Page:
Normal Pressure Hydrocephalus (NPH) Sometimes Mistaken For Alzheimer’s

It sounds unbelievable, but it happens more often than we know. Thousands of Americans suffer for years from a condition and never realize it's completely treatable. Now, a former patient is sharing his story to help others get the help they need.

A few years ago, playing golf with his granddaughter was impossible for 74-year-old Bob Fowler. When Emma was a baby, Fowler wasn't even allowed to pick her up. "I fell two or three times and almost hit her. I was scared to death," said Fowler. His health and his family were slipping away, he said. Driving a golf ball to driving a car to running my home, business, all of that was dropping like a dive bomber and it was very frustrating," said Fowler.

He visited scores of doctors for nearly nine years and not one could tell him what was wrong. Then Fowler had an MRI and he received the diagnosis. – he had Normal Pressure Hydrocephalus or NPH. The symptoms include a slow, shuffling walk, frequent urination, and dementia. But the biggest problem for doctors was trying to distinguish NPH from Alzheimer's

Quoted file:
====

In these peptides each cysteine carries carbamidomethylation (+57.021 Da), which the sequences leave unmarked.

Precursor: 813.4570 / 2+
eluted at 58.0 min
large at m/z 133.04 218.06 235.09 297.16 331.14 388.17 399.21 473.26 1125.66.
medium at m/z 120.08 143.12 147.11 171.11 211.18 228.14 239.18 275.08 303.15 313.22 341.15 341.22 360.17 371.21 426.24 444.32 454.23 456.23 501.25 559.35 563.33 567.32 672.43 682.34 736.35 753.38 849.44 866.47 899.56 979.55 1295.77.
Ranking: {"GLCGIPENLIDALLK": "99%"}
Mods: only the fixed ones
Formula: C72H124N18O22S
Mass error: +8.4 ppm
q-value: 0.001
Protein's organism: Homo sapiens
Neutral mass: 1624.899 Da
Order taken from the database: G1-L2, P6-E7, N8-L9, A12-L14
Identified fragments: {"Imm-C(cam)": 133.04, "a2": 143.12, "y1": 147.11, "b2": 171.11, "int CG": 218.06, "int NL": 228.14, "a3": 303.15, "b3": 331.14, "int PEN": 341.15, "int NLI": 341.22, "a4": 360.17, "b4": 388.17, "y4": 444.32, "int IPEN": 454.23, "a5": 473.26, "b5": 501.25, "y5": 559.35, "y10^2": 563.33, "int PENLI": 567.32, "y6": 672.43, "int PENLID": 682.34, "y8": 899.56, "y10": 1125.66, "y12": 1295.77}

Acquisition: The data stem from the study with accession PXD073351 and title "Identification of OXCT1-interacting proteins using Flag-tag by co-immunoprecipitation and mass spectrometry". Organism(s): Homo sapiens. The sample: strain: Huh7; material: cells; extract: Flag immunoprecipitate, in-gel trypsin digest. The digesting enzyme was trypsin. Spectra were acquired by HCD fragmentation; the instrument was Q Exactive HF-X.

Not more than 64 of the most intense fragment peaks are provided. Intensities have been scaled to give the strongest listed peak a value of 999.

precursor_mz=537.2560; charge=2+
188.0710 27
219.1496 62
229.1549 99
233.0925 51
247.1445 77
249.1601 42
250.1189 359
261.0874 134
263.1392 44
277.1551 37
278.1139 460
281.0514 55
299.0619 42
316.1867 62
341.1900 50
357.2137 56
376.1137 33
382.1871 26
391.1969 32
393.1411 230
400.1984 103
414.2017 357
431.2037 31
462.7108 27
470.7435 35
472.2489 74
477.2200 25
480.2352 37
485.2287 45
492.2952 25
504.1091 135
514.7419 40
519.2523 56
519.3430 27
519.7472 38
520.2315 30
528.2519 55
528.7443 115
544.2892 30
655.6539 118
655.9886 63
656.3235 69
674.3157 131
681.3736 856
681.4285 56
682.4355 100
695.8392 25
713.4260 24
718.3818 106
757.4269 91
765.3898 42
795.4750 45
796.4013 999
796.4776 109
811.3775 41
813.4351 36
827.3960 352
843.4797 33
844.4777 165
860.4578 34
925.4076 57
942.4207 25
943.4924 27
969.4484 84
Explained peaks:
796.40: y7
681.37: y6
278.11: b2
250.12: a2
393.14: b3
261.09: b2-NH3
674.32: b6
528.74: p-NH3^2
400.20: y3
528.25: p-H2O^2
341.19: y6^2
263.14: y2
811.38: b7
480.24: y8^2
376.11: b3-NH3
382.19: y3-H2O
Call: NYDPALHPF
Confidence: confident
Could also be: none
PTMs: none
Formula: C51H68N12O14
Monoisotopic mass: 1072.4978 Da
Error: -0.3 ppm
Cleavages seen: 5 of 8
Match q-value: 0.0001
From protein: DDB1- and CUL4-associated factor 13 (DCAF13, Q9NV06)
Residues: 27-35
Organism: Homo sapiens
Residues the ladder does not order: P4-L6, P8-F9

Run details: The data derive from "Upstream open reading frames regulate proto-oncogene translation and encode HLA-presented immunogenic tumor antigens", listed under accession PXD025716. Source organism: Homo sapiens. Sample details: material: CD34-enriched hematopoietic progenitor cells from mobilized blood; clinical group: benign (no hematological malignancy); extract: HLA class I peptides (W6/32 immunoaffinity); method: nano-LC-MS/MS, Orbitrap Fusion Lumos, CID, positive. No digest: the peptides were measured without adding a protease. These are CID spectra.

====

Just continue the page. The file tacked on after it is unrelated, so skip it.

The Hydrocephalus Association said 375,000 people in the United States are affected by NPH. Many of them are mistaken for Alzheimer's patients. NPH is an abnormal build-up of fluid in the brain "It's like if you were to take a garden hose that is running and pinch the end of it, it would blow up. And that's what occurs to the ventricles," said Anthony Marmarou, a neurosurgery researcher. The problem is that, like Fowler, many patients with NPH are either misdiagnosed or not diagnosed at all.

But unlike Alzheimer's, NPH is reversible. The treatment involves an operation to insert a shunt, a device that diverts fluid from the brain to the abdomen. And 72 hours after surgery, most patients are nearly back to normal. If you suspect you or someone you know may have NPH, there is a simple screening test you can take. To take the test, click here. Copyright 2004 by ClickOnDetroit.com. All rights reserved.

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